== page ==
Coming to the due diligence process, we try to move very fast. We don’t believe in stringing the entrepreneur along but sometimes additional market validation may be needed. Typically at this very early stage, very little has happened that we can do do due diligence on. However we look at how the company is structured and clean it up if we think it can create problems downstream. We make sure that the founders, vesting schedules, CAP structures are all set up properly. We look at the legalese and make sure that’s all good. We are very strong believers in clean and simple Silicon Valley style term sheets. No funky clauses; our liquidation preferences are usually 1X, non-participating.
Typical timelines for a decision have been as fast as 24 hours where the company is ready and it’s in our sweet spot. Sometimes we may need to go do some research on our own before a decision. Sometimes it becomes a question of our learning an area as well. Due diligence and paperwork takes about 3 weeks.
Once you have invested in a company, what’s your engagement model? How do you interact with these companies?
There are two ways we interact with our portfolio companies. The first one is the formal weekly or bi-weekly meeting. More interesting is the informal interactions we have. We have a co-location space in our office where many companies situate themselves at this stage of their development. It helps us to have a number of water cooler-type conversations with them. We learn about new things and we also provide our advice as relevant, and asked for by these companies. We tell these companies that we can take on a variety of roles for them all the way from mopping the floors to wearing a suit and meeting with bankers with them.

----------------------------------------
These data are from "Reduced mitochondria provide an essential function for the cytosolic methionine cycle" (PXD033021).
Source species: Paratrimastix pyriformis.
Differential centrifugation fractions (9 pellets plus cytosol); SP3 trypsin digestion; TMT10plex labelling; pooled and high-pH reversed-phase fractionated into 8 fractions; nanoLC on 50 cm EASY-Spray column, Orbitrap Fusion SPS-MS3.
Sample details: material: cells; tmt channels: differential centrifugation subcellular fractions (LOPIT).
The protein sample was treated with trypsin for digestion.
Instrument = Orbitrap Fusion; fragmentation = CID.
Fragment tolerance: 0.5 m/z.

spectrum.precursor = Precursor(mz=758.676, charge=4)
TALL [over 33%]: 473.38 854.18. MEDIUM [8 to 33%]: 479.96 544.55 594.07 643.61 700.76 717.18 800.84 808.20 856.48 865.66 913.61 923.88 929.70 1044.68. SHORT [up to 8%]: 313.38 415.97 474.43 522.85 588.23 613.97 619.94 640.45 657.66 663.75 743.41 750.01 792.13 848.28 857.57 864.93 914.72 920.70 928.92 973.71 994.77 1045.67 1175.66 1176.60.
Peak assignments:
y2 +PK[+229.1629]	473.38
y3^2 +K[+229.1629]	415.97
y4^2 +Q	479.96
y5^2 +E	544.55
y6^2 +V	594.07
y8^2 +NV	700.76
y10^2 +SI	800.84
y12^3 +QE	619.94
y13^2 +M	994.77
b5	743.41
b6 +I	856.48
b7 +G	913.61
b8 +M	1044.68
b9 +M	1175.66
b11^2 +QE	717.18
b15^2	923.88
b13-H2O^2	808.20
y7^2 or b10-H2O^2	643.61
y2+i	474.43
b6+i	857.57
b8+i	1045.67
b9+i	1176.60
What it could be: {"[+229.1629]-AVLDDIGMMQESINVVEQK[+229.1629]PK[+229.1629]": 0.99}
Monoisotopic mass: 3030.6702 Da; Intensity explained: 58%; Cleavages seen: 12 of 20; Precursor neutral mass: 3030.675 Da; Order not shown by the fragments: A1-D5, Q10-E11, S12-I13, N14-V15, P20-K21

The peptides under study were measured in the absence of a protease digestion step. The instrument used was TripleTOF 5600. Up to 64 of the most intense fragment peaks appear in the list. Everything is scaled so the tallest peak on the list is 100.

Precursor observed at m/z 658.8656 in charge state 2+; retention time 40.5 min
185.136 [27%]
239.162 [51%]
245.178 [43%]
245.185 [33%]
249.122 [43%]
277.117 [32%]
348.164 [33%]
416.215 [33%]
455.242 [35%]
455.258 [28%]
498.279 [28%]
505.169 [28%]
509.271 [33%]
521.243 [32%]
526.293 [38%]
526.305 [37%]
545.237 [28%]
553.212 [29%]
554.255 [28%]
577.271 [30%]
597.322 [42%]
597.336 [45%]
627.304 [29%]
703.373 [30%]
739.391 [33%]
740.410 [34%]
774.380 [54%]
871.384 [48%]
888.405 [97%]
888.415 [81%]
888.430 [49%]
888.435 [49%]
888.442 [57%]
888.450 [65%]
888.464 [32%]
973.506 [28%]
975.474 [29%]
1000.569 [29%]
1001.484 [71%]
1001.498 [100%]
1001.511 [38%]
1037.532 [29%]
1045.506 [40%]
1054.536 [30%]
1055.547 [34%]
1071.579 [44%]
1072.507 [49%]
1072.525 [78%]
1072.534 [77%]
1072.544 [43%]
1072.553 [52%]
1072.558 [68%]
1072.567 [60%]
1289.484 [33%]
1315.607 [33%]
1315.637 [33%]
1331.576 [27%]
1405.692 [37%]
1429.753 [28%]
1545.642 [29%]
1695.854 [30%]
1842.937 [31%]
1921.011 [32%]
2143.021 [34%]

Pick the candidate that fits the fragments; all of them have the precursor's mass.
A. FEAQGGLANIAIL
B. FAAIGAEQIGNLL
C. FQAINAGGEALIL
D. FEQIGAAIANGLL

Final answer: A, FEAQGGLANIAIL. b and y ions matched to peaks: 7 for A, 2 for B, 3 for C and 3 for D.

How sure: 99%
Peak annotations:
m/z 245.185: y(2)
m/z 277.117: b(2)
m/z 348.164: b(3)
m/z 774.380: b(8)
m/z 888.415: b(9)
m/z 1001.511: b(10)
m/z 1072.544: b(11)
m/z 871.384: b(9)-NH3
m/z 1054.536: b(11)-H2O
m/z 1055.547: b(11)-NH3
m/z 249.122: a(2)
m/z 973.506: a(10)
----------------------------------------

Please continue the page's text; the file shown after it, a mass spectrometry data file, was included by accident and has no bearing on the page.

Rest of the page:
There is another way to look at this hand-holding, in three phases:
1. Experiments: We help them in do a series of experiments both in the technical approach, and also with the business model. These days the cost of doing experiments is very low and the cost of not doing them, very high! For example, in payments, is it a per transaction fee or a subscription model? The cost of doing A/B testing these days is not much. Many times we end up learning something from the entrepreneurs, when they push back and say “this is today – this is what works unlike something five years ago”, because they may be closer to the market.
2. Narrowing Down: The second phase is the weeding out of those experiments that failed and narrowing down the business and building the team for “scale-hacking”
3. Scaling: The third phase is scaling the business and in parallel preparing the company for the next round of funding. We address questions like – Do we raise additional monies here in India or the US and help facilitate introductions to suitable investors.
What are some of the exciting companies in your portfolio now? Exciting new business models?
Ezetap is a company we incubated, invested $5ook initially. It is a very exciting company where we took a very different approach than Square. We designed and developed the hardware in India instead of the usual approach of going to China for it! We took an Apple-esque approach to keeping all of the hardware and software development in house. The business model is also not a per transaction fee model like Square but a SaaS based subscription model. We raised a $3.5M Series A round from Social+Capital. Chamath Palihapitiya brought in other investors like Peter Thiel and David Sacks in this investment. Ezetap has gone on to raise another round from a consortium of Helion Ventures and Berggruen Holdings who are very well connected in Europe.
HackerEarth is a company that has put a nice business spin on TopCoder!. They are providing a very useful solution to the problem of sifting through 100’s of resumes in India to find those few programmers whose skills are excellent! HackerEarth has solved this problem with some clever algorithms that automates this sifting process. Top companies like Adobe, inMobi and Symantec are using this solution for their hiring. The two founders are from IIT Roorkee, in their early 20’s and are phenomenal in their speed of implementation of ideas!